Under President Obama, the trend toward appointing more diverse women accelerated, with a number of new benchmarks being set. First, Obama appointed more Asian American women than all other presidential administrations combined: the first Asian woman to the U.S. courts of appeals (Jacqueline Nguyen), along with nine district court judges.2 He also appointed the first female Native American judge to the federal judiciary. LGBT advocacy groups also report record numbers of openly gay women being appointed to federal judgeships and in the District of Columbia. These appointments provide new opportunities for scholars to explore the impact of a more diverse judiciary on the public’s views toward the federal courts. For instance, Scherer and Curry (2010) suggest that increasing black representation on the federal courts may improve African Americans’ assessments of judicial legitimacy, while also undermining white support. Future research will need to examine whether this finding can be extrapolated to other groups. Moreover, scholars should extend existing research that shows how minority women take a different path to the bench than white women, white men, and minority men (Haire & Moyer, 2015); how do these new groups fare in comparison with their predecessors and male counterparts?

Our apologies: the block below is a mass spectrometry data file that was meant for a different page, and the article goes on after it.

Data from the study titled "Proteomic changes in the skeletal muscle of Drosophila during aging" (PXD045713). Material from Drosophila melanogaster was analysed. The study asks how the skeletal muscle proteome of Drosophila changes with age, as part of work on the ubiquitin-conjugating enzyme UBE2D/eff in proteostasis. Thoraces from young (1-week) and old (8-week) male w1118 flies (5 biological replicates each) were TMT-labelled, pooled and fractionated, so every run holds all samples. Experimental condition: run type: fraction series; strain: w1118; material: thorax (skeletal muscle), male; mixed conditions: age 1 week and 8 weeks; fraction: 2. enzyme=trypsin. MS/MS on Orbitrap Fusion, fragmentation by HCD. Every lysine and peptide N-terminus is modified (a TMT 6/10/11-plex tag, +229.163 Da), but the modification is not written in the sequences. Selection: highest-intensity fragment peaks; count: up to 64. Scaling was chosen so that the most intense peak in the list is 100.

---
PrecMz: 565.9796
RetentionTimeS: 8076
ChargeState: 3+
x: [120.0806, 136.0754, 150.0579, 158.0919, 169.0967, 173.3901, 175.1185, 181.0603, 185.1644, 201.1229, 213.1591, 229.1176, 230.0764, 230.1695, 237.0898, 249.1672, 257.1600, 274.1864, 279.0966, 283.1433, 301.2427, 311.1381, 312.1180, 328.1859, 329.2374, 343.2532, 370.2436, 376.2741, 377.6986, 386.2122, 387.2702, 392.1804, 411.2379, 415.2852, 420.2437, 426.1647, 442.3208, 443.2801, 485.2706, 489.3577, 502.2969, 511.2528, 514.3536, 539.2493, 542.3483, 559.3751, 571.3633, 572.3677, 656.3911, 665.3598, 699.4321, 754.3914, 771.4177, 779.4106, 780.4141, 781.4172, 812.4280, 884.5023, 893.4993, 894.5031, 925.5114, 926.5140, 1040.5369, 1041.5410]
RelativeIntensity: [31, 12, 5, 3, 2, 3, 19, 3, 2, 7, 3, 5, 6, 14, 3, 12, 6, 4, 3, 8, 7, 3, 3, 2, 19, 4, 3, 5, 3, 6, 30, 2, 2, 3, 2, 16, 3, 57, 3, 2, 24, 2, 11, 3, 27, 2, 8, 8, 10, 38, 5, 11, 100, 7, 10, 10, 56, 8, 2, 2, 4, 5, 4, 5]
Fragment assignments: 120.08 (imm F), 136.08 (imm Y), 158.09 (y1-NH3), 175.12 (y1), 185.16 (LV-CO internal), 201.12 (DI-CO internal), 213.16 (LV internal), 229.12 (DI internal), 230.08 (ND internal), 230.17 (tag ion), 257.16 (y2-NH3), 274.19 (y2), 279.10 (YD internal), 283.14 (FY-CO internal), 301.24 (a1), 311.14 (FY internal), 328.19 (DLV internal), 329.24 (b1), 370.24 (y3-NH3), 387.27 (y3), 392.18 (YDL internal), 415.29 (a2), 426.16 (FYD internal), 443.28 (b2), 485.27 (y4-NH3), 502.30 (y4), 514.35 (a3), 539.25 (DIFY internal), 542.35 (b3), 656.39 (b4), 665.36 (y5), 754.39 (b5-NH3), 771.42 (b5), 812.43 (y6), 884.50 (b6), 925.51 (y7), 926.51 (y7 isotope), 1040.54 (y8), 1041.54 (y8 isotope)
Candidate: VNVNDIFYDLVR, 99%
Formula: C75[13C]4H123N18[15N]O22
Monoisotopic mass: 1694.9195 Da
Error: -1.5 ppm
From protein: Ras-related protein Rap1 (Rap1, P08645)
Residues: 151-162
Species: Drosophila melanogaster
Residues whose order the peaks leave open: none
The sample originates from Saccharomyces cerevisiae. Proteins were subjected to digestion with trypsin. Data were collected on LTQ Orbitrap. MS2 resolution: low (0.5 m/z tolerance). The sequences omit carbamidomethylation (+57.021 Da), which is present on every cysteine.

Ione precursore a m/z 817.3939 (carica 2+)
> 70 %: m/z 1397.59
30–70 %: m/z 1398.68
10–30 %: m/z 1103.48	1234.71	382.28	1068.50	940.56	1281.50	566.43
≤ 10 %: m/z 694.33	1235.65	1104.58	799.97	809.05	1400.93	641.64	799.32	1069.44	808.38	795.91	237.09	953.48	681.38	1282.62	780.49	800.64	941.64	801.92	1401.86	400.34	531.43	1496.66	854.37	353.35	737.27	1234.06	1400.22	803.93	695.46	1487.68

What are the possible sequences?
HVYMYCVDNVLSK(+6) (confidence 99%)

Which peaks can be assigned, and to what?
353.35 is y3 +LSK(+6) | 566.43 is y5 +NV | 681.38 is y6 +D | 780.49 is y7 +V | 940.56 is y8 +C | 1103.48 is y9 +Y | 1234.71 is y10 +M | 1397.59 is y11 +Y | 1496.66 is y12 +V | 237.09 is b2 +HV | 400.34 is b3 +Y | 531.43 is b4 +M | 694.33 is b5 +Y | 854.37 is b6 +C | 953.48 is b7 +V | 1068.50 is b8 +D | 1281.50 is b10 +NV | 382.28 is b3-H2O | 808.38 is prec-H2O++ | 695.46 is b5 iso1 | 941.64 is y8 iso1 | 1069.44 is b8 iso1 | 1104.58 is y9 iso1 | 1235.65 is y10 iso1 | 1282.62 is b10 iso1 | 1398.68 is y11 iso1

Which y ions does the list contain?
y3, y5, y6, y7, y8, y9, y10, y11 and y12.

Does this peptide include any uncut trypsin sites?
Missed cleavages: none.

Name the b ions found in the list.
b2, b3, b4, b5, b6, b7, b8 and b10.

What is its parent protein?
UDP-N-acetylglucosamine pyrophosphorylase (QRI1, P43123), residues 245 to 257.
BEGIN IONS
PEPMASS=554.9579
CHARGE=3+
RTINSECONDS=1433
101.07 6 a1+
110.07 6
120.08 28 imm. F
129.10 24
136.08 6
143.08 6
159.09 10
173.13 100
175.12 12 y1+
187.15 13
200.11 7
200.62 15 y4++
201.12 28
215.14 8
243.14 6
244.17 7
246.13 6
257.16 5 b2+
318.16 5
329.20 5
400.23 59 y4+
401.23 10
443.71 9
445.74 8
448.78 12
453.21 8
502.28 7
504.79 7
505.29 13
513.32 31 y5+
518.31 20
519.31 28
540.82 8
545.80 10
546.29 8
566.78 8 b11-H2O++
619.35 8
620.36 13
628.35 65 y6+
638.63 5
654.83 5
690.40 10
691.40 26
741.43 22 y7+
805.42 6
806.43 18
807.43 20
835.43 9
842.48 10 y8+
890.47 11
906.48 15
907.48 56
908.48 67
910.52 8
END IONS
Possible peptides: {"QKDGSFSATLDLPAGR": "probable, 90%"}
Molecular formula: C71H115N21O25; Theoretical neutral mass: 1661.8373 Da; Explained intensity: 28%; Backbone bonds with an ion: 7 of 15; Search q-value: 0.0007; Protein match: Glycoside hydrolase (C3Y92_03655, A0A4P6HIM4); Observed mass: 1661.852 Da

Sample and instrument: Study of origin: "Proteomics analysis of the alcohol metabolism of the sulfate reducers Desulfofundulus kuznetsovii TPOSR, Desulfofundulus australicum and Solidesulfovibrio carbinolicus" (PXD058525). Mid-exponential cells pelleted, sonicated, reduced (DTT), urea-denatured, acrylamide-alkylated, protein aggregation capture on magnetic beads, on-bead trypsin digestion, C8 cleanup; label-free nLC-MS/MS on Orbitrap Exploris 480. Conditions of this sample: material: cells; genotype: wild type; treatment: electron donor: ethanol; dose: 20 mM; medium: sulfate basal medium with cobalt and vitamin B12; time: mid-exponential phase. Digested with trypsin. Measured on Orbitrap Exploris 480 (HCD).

Within the state court literature, data limitations have resulted in a dearth of large-scale, systematic studies of minority women. This is unfortunate because lower level state courts (i.e., not state supreme courts) tend to have a much more diverse population of judges, including minority women. One notable exception is Jensen and Martinek (2009), who surveyed New York judges about their ambition for higher judicial posts. The researchers found that, in contrast to the political ambition literature, minority women judges actually expressed more upward ambition than white males. This suggests a different causal mechanism for progressive ambition in judicial elections than other types of elections, but needs more exploration in other judicial contexts. It also remains to be seen how lesbian, bisexual, and transgender individuals will fare in judicial elections and the appointment processes for state courts. The example of Oregon may prove to be a worthwhile case study. In 2006, Justice Virginia Linder became both the first LGBT elected statewide official in Oregon and the first openly lesbian justice on any state supreme court; after her first-year term on the court, Linder won re-election to a second term (Lomba, 2012). One research strategy could be to compare her experience to that of elected officials in nonjudicial offices, such as Annise Parker, the openly lesbian mayor of Houston who was elected for three consecutive terms.